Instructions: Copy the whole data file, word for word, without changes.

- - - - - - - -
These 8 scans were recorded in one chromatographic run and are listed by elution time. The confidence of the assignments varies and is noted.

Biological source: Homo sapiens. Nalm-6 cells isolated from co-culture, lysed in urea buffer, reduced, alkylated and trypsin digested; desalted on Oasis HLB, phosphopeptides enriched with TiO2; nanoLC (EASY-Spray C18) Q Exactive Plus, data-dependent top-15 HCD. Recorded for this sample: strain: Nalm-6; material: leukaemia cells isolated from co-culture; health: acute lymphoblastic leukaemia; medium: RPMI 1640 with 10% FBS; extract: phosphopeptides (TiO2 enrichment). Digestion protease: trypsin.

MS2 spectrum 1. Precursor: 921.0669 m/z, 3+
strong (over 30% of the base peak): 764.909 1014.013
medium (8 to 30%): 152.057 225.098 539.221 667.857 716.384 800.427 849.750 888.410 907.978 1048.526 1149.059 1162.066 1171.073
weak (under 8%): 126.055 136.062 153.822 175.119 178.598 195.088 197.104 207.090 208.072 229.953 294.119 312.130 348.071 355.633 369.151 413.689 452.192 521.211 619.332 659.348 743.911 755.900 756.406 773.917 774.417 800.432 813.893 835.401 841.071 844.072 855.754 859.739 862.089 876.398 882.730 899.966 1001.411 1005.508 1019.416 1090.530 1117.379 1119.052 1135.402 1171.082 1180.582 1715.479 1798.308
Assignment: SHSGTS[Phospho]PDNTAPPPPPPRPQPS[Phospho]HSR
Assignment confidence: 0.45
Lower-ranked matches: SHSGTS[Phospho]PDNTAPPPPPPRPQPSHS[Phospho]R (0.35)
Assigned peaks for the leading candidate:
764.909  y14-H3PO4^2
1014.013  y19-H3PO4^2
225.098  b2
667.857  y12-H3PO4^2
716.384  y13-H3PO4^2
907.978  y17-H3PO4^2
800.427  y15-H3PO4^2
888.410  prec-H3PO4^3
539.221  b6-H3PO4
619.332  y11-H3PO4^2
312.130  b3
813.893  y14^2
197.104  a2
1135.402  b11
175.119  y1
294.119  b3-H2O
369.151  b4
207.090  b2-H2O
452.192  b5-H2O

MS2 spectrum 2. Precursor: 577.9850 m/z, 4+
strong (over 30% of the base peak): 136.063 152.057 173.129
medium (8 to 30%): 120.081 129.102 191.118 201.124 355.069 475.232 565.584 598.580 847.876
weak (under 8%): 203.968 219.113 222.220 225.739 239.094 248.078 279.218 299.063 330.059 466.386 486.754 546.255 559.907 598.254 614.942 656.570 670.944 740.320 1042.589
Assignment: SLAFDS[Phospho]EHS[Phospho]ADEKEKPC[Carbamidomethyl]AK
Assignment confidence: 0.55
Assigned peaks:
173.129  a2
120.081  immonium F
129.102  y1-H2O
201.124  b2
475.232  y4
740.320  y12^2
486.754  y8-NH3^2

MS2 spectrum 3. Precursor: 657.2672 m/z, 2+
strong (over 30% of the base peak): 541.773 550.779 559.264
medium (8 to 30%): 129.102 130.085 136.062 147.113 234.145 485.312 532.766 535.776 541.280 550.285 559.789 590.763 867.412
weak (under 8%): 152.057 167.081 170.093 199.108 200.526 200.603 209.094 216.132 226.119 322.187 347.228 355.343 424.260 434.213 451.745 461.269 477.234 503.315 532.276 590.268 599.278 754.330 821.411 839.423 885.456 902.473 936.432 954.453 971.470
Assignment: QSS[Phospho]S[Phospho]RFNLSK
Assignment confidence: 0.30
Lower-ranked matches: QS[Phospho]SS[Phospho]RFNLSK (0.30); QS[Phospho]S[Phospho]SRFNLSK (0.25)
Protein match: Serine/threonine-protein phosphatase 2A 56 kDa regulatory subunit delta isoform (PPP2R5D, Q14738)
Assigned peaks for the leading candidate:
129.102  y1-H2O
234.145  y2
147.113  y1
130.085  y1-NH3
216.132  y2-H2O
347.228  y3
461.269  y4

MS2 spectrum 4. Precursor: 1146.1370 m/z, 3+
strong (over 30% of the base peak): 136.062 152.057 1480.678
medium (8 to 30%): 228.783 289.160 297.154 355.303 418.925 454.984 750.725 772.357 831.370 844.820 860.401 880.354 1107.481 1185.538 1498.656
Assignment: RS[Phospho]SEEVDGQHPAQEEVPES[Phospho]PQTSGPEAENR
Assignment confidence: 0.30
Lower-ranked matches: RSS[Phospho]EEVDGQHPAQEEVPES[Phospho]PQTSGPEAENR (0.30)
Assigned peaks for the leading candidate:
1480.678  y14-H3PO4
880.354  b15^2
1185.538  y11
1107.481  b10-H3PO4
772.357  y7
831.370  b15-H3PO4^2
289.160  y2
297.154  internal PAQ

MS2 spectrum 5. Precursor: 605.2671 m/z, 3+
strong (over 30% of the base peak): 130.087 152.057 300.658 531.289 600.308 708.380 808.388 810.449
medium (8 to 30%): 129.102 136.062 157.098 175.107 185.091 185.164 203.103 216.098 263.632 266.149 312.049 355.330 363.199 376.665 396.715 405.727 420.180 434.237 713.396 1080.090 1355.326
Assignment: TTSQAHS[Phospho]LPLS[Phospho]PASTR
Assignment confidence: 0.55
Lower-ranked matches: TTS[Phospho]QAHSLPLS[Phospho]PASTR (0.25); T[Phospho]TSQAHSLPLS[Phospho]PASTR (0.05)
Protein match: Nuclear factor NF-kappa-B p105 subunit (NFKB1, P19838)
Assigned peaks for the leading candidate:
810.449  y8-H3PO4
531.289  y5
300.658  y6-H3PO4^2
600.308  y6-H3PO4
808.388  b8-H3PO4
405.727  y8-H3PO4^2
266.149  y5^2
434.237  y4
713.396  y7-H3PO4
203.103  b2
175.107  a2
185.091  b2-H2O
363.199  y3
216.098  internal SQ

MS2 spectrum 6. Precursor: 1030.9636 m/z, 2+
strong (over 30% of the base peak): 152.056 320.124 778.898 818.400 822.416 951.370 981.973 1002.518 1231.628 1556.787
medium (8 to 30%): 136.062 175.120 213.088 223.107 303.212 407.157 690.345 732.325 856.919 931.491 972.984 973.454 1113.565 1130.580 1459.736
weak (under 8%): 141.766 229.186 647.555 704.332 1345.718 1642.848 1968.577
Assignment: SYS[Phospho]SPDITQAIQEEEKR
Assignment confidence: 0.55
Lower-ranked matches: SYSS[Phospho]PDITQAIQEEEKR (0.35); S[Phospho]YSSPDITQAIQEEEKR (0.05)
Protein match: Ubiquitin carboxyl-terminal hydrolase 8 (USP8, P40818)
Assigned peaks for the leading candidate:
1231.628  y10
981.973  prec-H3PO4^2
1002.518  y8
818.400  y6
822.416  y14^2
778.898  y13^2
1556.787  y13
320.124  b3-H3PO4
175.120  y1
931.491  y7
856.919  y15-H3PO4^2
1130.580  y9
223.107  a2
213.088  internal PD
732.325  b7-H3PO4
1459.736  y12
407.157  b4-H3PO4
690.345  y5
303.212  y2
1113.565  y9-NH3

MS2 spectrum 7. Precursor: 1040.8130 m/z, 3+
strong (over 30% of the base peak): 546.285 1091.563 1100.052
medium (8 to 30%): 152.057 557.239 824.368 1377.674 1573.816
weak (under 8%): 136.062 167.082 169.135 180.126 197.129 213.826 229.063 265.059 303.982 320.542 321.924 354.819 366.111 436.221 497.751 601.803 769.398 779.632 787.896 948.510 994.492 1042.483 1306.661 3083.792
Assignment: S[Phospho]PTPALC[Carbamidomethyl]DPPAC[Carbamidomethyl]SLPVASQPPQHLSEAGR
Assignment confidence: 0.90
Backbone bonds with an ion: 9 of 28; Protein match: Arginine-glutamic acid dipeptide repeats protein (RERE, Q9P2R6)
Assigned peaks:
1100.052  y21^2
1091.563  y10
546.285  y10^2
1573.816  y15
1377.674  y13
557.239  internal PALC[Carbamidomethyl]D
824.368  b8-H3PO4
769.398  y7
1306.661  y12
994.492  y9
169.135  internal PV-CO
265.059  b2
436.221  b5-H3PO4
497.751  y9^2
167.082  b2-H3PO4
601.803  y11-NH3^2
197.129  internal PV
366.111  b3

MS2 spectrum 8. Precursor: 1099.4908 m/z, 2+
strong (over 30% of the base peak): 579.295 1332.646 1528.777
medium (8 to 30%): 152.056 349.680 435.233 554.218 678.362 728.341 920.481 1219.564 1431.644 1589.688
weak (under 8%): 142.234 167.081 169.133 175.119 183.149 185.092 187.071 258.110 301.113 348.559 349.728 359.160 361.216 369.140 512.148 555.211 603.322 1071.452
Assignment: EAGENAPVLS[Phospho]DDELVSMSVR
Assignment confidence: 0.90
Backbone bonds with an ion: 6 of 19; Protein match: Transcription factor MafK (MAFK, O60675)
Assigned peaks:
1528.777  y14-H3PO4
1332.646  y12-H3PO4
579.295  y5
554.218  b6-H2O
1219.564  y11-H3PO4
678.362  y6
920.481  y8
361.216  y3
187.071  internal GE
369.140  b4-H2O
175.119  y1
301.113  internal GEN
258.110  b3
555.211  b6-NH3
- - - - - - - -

These 8 scans were recorded in one chromatographic run and are listed by elution time. The confidence of the assignments varies and is noted.

Biological source: Homo sapiens. Nalm-6 cells isolated from co-culture, lysed in urea buffer, reduced, alkylated and trypsin digested; desalted on Oasis HLB, phosphopeptides enriched with TiO2; nanoLC (EASY-Spray C18) Q Exactive Plus, data-dependent top-15 HCD. Recorded for this sample: strain: Nalm-6; material: leukaemia cells isolated from co-culture; health: acute lymphoblastic leukaemia; medium: RPMI 1640 with 10% FBS; extract: phosphopeptides (TiO2 enrichment). Digestion protease: trypsin.

MS2 spectrum 1. Precursor: 921.0669 m/z, 3+
strong (over 30% of the base peak): 764.909 1014.013
medium (8 to 30%): 152.057 225.098 539.221 667.857 716.384 800.427 849.750 888.410 907.978 1048.526 1149.059 1162.066 1171.073
weak (under 8%): 126.055 136.062 153.822 175.119 178.598 195.088 197.104 207.090 208.072 229.953 294.119 312.130 348.071 355.633 369.151 413.689 452.192 521.211 619.332 659.348 743.911 755.900 756.406 773.917 774.417 800.432 813.893 835.401 841.071 844.072 855.754 859.739 862.089 876.398 882.730 899.966 1001.411 1005.508 1019.416 1090.530 1117.379 1119.052 1135.402 1171.082 1180.582 1715.479 1798.308
Assignment: SHSGTS[Phospho]PDNTAPPPPPPRPQPS[Phospho]HSR
Assignment confidence: 0.45
Lower-ranked matches: SHSGTS[Phospho]PDNTAPPPPPPRPQPSHS[Phospho]R (0.35)
Assigned peaks for the leading candidate:
764.909  y14-H3PO4^2
1014.013  y19-H3PO4^2
225.098  b2
667.857  y12-H3PO4^2
716.384  y13-H3PO4^2
907.978  y17-H3PO4^2
800.427  y15-H3PO4^2
888.410  prec-H3PO4^3
539.221  b6-H3PO4
619.332  y11-H3PO4^2
312.130  b3
813.893  y14^2
197.104  a2
1135.402  b11
175.119  y1
294.119  b3-H2O
369.151  b4
207.090  b2-H2O
452.192  b5-H2O

MS2 spectrum 2. Precursor: 577.9850 m/z, 4+
strong (over 30% of the base peak): 136.063 152.057 173.129
medium (8 to 30%): 120.081 129.102 191.118 201.124 355.069 475.232 565.584 598.580 847.876
weak (under 8%): 203.968 219.113 222.220 225.739 239.094 248.078 279.218 299.063 330.059 466.386 486.754 546.255 559.907 598.254 614.942 656.570 670.944 740.320 1042.589
Assignment: SLAFDS[Phospho]EHS[Phospho]ADEKEKPC[Carbamidomethyl]AK
Assignment confidence: 0.55
Assigned peaks:
173.129  a2
120.081  immonium F
129.102  y1-H2O
201.124  b2
475.232  y4
740.320  y12^2
486.754  y8-NH3^2

MS2 spectrum 3. Precursor: 657.2672 m/z, 2+
strong (over 30% of the base peak): 541.773 550.779 559.264
medium (8 to 30%): 129.102 130.085 136.062 147.113 234.145 485.312 532.766 535.776 541.280 550.285 559.789 590.763 867.412
weak (under 8%): 152.057 167.081 170.093 199.108 200.526 200.603 209.094 216.132 226.119 322.187 347.228 355.343 424.260 434.213 451.745 461.269 477.234 503.315 532.276 590.268 599.278 754.330 821.411 839.423 885.456 902.473 936.432 954.453 971.470
Assignment: QSS[Phospho]S[Phospho]RFNLSK
Assignment confidence: 0.30
Lower-ranked matches: QS[Phospho]SS[Phospho]RFNLSK (0.30); QS[Phospho]S[Phospho]SRFNLSK (0.25)
Protein match: Serine/threonine-protein phosphatase 2A 56 kDa regulatory subunit delta isoform (PPP2R5D, Q14738)
Assigned peaks for the leading candidate:
129.102  y1-H2O
234.145  y2
147.113  y1
130.085  y1-NH3
216.132  y2-H2O
347.228  y3
461.269  y4

MS2 spectrum 4. Precursor: 1146.1370 m/z, 3+
strong (over 30% of the base peak): 136.062 152.057 1480.678
medium (8 to 30%): 228.783 289.160 297.154 355.303 418.925 454.984 750.725 772.357 831.370 844.820 860.401 880.354 1107.481 1185.538 1498.656
Assignment: RS[Phospho]SEEVDGQHPAQEEVPES[Phospho]PQTSGPEAENR
Assignment confidence: 0.30
Lower-ranked matches: RSS[Phospho]EEVDGQHPAQEEVPES[Phospho]PQTSGPEAENR (0.30)
Assigned peaks for the leading candidate:
1480.678  y14-H3PO4
880.354  b15^2
1185.538  y11
1107.481  b10-H3PO4
772.357  y7
831.370  b15-H3PO4^2
289.160  y2
297.154  internal PAQ

MS2 spectrum 5. Precursor: 605.2671 m/z, 3+
strong (over 30% of the base peak): 130.087 152.057 300.658 531.289 600.308 708.380 808.388 810.449
medium (8 to 30%): 129.102 136.062 157.098 175.107 185.091 185.164 203.103 216.098 263.632 266.149 312.049 355.330 363.199 376.665 396.715 405.727 420.180 434.237 713.396 1080.090 1355.326
Assignment: TTSQAHS[Phospho]LPLS[Phospho]PASTR
Assignment confidence: 0.55
Lower-ranked matches: TTS[Phospho]QAHSLPLS[Phospho]PASTR (0.25); T[Phospho]TSQAHSLPLS[Phospho]PASTR (0.05)
Protein match: Nuclear factor NF-kappa-B p105 subunit (NFKB1, P19838)
Assigned peaks for the leading candidate:
810.449  y8-H3PO4
531.289  y5
300.658  y6-H3PO4^2
600.308  y6-H3PO4
808.388  b8-H3PO4
405.727  y8-H3PO4^2
266.149  y5^2
434.237  y4
713.396  y7-H3PO4
203.103  b2
175.107  a2
185.091  b2-H2O
363.199  y3
216.098  internal SQ

MS2 spectrum 6. Precursor: 1030.9636 m/z, 2+
strong (over 30% of the base peak): 152.056 320.124 778.898 818.400 822.416 951.370 981.973 1002.518 1231.628 1556.787
medium (8 to 30%): 136.062 175.120 213.088 223.107 303.212 407.157 690.345 732.325 856.919 931.491 972.984 973.454 1113.565 1130.580 1459.736
weak (under 8%): 141.766 229.186 647.555 704.332 1345.718 1642.848 1968.577
Assignment: SYS[Phospho]SPDITQAIQEEEKR
Assignment confidence: 0.55
Lower-ranked matches: SYSS[Phospho]PDITQAIQEEEKR (0.35); S[Phospho]YSSPDITQAIQEEEKR (0.05)
Protein match: Ubiquitin carboxyl-terminal hydrolase 8 (USP8, P40818)
Assigned peaks for the leading candidate:
1231.628  y10
981.973  prec-H3PO4^2
1002.518  y8
818.400  y6
822.416  y14^2
778.898  y13^2
1556.787  y13
320.124  b3-H3PO4
175.120  y1
931.491  y7
856.919  y15-H3PO4^2
1130.580  y9
223.107  a2
213.088  internal PD
732.325  b7-H3PO4
1459.736  y12
407.157  b4-H3PO4
690.345  y5
303.212  y2
1113.565  y9-NH3

MS2 spectrum 7. Precursor: 1040.8130 m/z, 3+
strong (over 30% of the base peak): 546.285 1091.563 1100.052
medium (8 to 30%): 152.057 557.239 824.368 1377.674 1573.816
weak (under 8%): 136.062 167.082 169.135 180.126 197.129 213.826 229.063 265.059 303.982 320.542 321.924 354.819 366.111 436.221 497.751 601.803 769.398 779.632 787.896 948.510 994.492 1042.483 1306.661 3083.792
Assignment: S[Phospho]PTPALC[Carbamidomethyl]DPPAC[Carbamidomethyl]SLPVASQPPQHLSEAGR
Assignment confidence: 0.90
Backbone bonds with an ion: 9 of 28; Protein match: Arginine-glutamic acid dipeptide repeats protein (RERE, Q9P2R6)
Assigned peaks:
1100.052  y21^2
1091.563  y10
546.285  y10^2
1573.816  y15
1377.674  y13
557.239  internal PALC[Carbamidomethyl]D
824.368  b8-H3PO4
769.398  y7
1306.661  y12
994.492  y9
169.135  internal PV-CO
265.059  b2
436.221  b5-H3PO4
497.751  y9^2
167.082  b2-H3PO4
601.803  y11-NH3^2
197.129  internal PV
366.111  b3

MS2 spectrum 8. Precursor: 1099.4908 m/z, 2+
strong (over 30% of the base peak): 579.295 1332.646 1528.777
medium (8 to 30%): 152.056 349.680 435.233 554.218 678.362 728.341 920.481 1219.564 1431.644 1589.688
weak (under 8%): 142.234 167.081 169.133 175.119 183.149 185.092 187.071 258.110 301.113 348.559 349.728 359.160 361.216 369.140 512.148 555.211 603.322 1071.452
Assignment: EAGENAPVLS[Phospho]DDELVSMSVR
Assignment confidence: 0.90
Backbone bonds with an ion: 6 of 19; Protein match: Transcription factor MafK (MAFK, O60675)
Assigned peaks:
1528.777  y14-H3PO4
1332.646  y12-H3PO4
579.295  y5
554.218  b6-H2O
1219.564  y11-H3PO4
678.362  y6
920.481  y8
361.216  y3
187.071  internal GE
369.140  b4-H2O
175.119  y1
301.113  internal GEN
258.110  b3
555.211  b6-NH3